This study assesses the effects of Head Start and other preschool programs on five life success measures in a U.S. cohort of youth (N = 5,621). The life success indices are average annual income-to-poverty ratios, economic mobility, and number of years the youth lived in families whose incomes fell below official poverty thresholds, received Food Stamps, and received TANF/AFDC. Controlling for a variety of background and other factors in separate regression models for each life success measure, results show that youth who participated in preschool programs other than Head Start had higher average annual income-to-poverty ratios than nonpreschoolers. Bivariate findings corroborate previous research indicating that Head Starters are economically and behaviorally disadvantaged compared to both other preschool and non-preschool children. Multivariate findings of this study also show that Head Starters do as well as nonpreschoolers in regard to the four other life success measures. In essence, on these measures Head Starters become mainstreamed by the time they enter the labor force, start their own families, and form their own households, such that they fare no better or worse than other preschoolers and nonpreschoolers in regard to economic mobility, years lived in poor families, and receipt of Food Stamps and TANF/AFDC. Findings support continued funding of Head Start but also suggest that higher levels of funding may be necessary to raise family incomes above poverty comparable to other preschool programs.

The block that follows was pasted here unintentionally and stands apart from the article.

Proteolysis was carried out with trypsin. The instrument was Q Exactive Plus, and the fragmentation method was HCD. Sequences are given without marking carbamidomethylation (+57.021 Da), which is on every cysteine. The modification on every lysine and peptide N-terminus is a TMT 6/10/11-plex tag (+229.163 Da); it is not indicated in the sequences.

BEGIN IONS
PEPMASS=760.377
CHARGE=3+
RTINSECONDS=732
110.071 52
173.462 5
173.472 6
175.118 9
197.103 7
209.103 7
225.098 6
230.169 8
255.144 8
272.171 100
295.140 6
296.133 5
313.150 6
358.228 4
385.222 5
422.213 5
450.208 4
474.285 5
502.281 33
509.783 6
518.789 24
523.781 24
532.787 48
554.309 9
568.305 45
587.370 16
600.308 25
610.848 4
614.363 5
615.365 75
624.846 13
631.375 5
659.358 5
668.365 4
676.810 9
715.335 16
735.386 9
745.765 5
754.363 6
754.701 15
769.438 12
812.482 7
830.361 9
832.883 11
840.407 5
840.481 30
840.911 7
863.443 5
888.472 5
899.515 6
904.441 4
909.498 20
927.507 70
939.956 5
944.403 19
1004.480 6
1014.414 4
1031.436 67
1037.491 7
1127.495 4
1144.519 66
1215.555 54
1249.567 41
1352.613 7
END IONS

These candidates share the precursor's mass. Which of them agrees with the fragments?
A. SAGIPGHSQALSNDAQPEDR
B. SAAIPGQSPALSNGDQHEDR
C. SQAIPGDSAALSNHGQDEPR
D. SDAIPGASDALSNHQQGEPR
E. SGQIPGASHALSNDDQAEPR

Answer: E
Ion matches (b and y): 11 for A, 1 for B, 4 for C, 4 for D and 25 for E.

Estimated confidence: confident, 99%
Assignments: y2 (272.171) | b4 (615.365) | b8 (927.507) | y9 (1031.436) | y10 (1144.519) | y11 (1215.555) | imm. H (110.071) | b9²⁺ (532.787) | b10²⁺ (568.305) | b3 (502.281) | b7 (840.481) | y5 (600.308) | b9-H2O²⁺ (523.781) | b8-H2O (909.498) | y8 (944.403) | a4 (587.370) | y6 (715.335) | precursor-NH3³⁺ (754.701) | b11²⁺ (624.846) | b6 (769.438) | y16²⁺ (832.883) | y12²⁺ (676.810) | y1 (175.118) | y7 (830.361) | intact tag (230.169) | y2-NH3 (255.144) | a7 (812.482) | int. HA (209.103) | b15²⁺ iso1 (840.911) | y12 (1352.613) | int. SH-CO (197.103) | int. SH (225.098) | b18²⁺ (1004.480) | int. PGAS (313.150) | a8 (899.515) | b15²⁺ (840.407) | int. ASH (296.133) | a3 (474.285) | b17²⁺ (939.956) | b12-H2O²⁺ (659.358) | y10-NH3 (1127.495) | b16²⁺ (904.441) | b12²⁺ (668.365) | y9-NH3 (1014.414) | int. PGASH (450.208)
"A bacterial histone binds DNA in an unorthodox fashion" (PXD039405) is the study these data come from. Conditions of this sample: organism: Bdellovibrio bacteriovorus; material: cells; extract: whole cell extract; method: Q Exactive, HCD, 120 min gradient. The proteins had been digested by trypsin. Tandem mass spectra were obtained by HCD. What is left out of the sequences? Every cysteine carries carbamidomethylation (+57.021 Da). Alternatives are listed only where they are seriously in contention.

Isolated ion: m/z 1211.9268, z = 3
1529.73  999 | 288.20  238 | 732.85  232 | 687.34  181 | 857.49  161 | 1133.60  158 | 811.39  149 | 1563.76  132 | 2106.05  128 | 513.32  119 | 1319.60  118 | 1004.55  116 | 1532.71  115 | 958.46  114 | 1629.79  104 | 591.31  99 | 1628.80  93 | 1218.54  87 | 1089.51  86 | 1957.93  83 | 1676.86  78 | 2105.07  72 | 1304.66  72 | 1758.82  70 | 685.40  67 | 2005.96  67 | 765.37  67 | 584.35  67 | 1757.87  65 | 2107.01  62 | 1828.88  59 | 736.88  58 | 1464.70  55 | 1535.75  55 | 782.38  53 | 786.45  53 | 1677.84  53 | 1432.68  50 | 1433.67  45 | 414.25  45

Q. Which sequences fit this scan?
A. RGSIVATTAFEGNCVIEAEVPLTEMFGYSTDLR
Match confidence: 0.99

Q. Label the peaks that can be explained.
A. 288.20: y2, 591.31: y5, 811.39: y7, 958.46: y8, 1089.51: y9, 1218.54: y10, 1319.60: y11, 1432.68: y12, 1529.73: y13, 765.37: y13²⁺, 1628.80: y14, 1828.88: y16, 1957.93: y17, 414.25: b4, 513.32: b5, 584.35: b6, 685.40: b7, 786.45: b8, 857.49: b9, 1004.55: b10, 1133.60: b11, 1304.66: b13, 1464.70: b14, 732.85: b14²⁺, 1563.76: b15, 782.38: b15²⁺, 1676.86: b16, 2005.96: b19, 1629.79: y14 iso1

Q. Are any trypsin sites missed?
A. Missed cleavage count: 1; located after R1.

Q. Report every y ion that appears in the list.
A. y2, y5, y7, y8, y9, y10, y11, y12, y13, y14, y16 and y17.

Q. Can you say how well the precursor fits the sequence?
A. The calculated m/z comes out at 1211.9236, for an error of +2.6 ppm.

Off-campus users:

You may need to log in to your campus proxy before being granted access to the full-text above.